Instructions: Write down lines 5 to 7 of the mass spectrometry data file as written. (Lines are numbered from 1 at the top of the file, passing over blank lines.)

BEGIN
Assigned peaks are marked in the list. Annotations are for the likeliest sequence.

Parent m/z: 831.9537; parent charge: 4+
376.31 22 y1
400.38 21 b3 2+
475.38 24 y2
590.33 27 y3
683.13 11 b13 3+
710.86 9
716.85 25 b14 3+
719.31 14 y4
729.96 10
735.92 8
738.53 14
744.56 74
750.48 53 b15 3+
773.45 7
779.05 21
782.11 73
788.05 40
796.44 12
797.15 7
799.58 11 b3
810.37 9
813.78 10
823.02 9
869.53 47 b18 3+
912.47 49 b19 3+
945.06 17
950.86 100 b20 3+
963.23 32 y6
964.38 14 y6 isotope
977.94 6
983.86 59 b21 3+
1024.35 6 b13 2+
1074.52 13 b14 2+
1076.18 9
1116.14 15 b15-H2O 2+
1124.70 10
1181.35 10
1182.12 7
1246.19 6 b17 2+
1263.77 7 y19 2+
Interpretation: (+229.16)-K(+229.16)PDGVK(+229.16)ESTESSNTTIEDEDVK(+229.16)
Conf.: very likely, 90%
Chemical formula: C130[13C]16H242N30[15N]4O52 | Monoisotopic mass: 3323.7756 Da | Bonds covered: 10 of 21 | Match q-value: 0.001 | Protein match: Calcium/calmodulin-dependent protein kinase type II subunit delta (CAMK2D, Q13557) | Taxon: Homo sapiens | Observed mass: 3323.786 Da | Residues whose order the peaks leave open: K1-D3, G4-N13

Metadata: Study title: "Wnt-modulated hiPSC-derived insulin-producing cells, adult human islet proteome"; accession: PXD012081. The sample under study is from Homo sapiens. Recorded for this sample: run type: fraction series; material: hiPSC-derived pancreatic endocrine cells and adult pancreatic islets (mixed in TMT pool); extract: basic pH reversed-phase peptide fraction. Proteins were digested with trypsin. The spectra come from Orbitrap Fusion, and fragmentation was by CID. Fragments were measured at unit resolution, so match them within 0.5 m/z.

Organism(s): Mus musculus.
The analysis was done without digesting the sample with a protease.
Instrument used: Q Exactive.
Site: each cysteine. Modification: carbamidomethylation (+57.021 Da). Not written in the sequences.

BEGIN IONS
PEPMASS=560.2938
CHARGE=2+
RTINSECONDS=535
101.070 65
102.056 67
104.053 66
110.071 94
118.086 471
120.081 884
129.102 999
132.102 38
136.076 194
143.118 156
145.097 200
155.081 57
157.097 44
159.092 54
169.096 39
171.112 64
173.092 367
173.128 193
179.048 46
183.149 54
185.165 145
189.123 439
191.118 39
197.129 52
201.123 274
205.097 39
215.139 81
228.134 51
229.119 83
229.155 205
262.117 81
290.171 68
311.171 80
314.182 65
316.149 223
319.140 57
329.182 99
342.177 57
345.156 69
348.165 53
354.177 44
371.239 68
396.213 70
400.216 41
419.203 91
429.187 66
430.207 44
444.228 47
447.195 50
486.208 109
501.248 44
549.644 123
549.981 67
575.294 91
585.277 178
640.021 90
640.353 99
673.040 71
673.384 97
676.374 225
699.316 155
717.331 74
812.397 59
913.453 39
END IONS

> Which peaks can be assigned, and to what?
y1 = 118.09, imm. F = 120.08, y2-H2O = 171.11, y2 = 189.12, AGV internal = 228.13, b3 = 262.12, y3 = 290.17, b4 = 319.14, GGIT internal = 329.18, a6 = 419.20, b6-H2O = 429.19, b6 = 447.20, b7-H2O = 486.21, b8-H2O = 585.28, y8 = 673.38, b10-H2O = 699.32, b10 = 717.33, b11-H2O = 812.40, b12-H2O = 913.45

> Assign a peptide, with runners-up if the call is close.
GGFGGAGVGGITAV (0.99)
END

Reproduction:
475.38 24 y2
590.33 27 y3
683.13 11 b13 3+